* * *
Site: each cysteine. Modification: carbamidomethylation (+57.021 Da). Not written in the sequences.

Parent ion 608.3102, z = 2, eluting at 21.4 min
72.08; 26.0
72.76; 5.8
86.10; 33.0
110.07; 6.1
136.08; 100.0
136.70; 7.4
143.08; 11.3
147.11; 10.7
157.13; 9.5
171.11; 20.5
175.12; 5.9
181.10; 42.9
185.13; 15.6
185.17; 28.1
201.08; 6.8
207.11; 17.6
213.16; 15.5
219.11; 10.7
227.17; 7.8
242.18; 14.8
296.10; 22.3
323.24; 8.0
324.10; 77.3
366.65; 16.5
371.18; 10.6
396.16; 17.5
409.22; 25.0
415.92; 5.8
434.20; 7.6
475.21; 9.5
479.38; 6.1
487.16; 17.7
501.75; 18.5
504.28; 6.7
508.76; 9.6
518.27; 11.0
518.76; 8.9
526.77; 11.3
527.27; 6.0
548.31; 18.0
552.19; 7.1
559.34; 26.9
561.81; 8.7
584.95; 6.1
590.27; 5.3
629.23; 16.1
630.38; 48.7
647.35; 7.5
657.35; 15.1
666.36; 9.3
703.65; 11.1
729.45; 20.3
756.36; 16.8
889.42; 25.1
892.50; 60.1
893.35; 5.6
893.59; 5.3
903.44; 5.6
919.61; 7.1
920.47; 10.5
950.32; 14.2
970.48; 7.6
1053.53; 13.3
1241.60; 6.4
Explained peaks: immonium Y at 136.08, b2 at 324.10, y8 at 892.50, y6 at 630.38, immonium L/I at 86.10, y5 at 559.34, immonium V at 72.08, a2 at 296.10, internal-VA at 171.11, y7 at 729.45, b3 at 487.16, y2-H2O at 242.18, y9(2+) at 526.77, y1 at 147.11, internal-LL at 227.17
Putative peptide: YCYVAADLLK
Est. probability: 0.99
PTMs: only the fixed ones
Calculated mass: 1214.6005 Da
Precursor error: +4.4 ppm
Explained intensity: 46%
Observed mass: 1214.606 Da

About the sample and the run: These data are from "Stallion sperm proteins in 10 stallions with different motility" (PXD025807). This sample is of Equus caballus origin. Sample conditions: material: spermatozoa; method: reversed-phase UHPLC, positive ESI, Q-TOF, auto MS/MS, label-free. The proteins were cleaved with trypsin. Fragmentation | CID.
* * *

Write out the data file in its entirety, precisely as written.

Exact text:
Site: each cysteine. Modification: carbamidomethylation (+57.021 Da). Not written in the sequences.

Parent ion 608.3102, z = 2, eluting at 21.4 min
72.08; 26.0
72.76; 5.8
86.10; 33.0
110.07; 6.1
136.08; 100.0
136.70; 7.4
143.08; 11.3
147.11; 10.7
157.13; 9.5
171.11; 20.5
175.12; 5.9
181.10; 42.9
185.13; 15.6
185.17; 28.1
201.08; 6.8
207.11; 17.6
213.16; 15.5
219.11; 10.7
227.17; 7.8
242.18; 14.8
296.10; 22.3
323.24; 8.0
324.10; 77.3
366.65; 16.5
371.18; 10.6
396.16; 17.5
409.22; 25.0
415.92; 5.8
434.20; 7.6
475.21; 9.5
479.38; 6.1
487.16; 17.7
501.75; 18.5
504.28; 6.7
508.76; 9.6
518.27; 11.0
518.76; 8.9
526.77; 11.3
527.27; 6.0
548.31; 18.0
552.19; 7.1
559.34; 26.9
561.81; 8.7
584.95; 6.1
590.27; 5.3
629.23; 16.1
630.38; 48.7
647.35; 7.5
657.35; 15.1
666.36; 9.3
703.65; 11.1
729.45; 20.3
756.36; 16.8
889.42; 25.1
892.50; 60.1
893.35; 5.6
893.59; 5.3
903.44; 5.6
919.61; 7.1
920.47; 10.5
950.32; 14.2
970.48; 7.6
1053.53; 13.3
1241.60; 6.4
Explained peaks: immonium Y at 136.08, b2 at 324.10, y8 at 892.50, y6 at 630.38, immonium L/I at 86.10, y5 at 559.34, immonium V at 72.08, a2 at 296.10, internal-VA at 171.11, y7 at 729.45, b3 at 487.16, y2-H2O at 242.18, y9(2+) at 526.77, y1 at 147.11, internal-LL at 227.17
Putative peptide: YCYVAADLLK
Est. probability: 0.99
PTMs: only the fixed ones
Calculated mass: 1214.6005 Da
Precursor error: +4.4 ppm
Explained intensity: 46%
Observed mass: 1214.606 Da

About the sample and the run: These data are from "Stallion sperm proteins in 10 stallions with different motility" (PXD025807). This sample is of Equus caballus origin. Sample conditions: material: spermatozoa; method: reversed-phase UHPLC, positive ESI, Q-TOF, auto MS/MS, label-free. The proteins were cleaved with trypsin. Fragmentation | CID.